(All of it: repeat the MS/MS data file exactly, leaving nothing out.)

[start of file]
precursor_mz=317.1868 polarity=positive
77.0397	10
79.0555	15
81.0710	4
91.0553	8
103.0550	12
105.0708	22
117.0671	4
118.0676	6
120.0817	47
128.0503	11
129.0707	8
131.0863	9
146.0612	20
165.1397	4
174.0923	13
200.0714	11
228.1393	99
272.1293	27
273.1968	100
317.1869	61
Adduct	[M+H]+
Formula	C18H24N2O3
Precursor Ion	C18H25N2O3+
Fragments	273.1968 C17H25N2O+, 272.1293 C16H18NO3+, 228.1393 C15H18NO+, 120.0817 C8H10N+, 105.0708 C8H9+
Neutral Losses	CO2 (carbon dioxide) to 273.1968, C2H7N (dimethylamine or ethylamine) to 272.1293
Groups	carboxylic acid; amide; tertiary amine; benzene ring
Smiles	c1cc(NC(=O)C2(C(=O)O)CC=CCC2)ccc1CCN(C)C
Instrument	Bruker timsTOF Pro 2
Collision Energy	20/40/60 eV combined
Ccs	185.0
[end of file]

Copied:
precursor_mz=317.1868 polarity=positive
77.0397	10
79.0555	15
81.0710	4
91.0553	8
103.0550	12
105.0708	22
117.0671	4
118.0676	6
120.0817	47
128.0503	11
129.0707	8
131.0863	9
146.0612	20
165.1397	4
174.0923	13
200.0714	11
228.1393	99
272.1293	27
273.1968	100
317.1869	61
Adduct	[M+H]+
Formula	C18H24N2O3
Precursor Ion	C18H25N2O3+
Fragments	273.1968 C17H25N2O+, 272.1293 C16H18NO3+, 228.1393 C15H18NO+, 120.0817 C8H10N+, 105.0708 C8H9+
Neutral Losses	CO2 (carbon dioxide) to 273.1968, C2H7N (dimethylamine or ethylamine) to 272.1293
Groups	carboxylic acid; amide; tertiary amine; benzene ring
Smiles	c1cc(NC(=O)C2(C(=O)O)CC=CCC2)ccc1CCN(C)C
Instrument	Bruker timsTOF Pro 2
Collision Energy	20/40/60 eV combined
Ccs	185.0